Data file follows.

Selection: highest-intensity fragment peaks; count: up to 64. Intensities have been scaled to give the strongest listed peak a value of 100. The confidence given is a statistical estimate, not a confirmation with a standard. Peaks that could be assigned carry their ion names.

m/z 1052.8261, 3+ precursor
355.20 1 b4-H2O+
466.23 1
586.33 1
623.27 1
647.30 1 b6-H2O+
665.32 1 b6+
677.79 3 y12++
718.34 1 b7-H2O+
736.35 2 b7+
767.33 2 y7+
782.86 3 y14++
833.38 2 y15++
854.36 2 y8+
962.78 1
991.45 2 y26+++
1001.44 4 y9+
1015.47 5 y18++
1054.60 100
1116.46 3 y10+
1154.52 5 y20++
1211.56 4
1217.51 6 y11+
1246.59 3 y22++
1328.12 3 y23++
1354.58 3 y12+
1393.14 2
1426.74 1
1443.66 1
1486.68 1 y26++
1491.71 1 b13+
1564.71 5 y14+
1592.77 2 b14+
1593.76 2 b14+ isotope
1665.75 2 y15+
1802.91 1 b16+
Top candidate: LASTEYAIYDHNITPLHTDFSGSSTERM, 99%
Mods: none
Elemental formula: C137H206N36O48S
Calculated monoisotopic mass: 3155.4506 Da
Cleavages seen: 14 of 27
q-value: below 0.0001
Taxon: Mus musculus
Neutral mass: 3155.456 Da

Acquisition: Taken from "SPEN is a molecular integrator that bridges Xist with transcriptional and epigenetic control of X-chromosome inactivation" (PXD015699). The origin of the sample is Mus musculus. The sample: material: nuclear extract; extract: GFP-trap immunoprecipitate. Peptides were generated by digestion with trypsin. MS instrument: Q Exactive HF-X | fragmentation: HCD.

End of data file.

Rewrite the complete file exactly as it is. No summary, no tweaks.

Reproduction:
Selection: highest-intensity fragment peaks; count: up to 64. Intensities have been scaled to give the strongest listed peak a value of 100. The confidence given is a statistical estimate, not a confirmation with a standard. Peaks that could be assigned carry their ion names.

m/z 1052.8261, 3+ precursor
355.20 1 b4-H2O+
466.23 1
586.33 1
623.27 1
647.30 1 b6-H2O+
665.32 1 b6+
677.79 3 y12++
718.34 1 b7-H2O+
736.35 2 b7+
767.33 2 y7+
782.86 3 y14++
833.38 2 y15++
854.36 2 y8+
962.78 1
991.45 2 y26+++
1001.44 4 y9+
1015.47 5 y18++
1054.60 100
1116.46 3 y10+
1154.52 5 y20++
1211.56 4
1217.51 6 y11+
1246.59 3 y22++
1328.12 3 y23++
1354.58 3 y12+
1393.14 2
1426.74 1
1443.66 1
1486.68 1 y26++
1491.71 1 b13+
1564.71 5 y14+
1592.77 2 b14+
1593.76 2 b14+ isotope
1665.75 2 y15+
1802.91 1 b16+
Top candidate: LASTEYAIYDHNITPLHTDFSGSSTERM, 99%
Mods: none
Elemental formula: C137H206N36O48S
Calculated monoisotopic mass: 3155.4506 Da
Cleavages seen: 14 of 27
q-value: below 0.0001
Taxon: Mus musculus
Neutral mass: 3155.456 Da

Acquisition: Taken from "SPEN is a molecular integrator that bridges Xist with transcriptional and epigenetic control of X-chromosome inactivation" (PXD015699). The origin of the sample is Mus musculus. The sample: material: nuclear extract; extract: GFP-trap immunoprecipitate. Peptides were generated by digestion with trypsin. MS instrument: Q Exactive HF-X | fragmentation: HCD.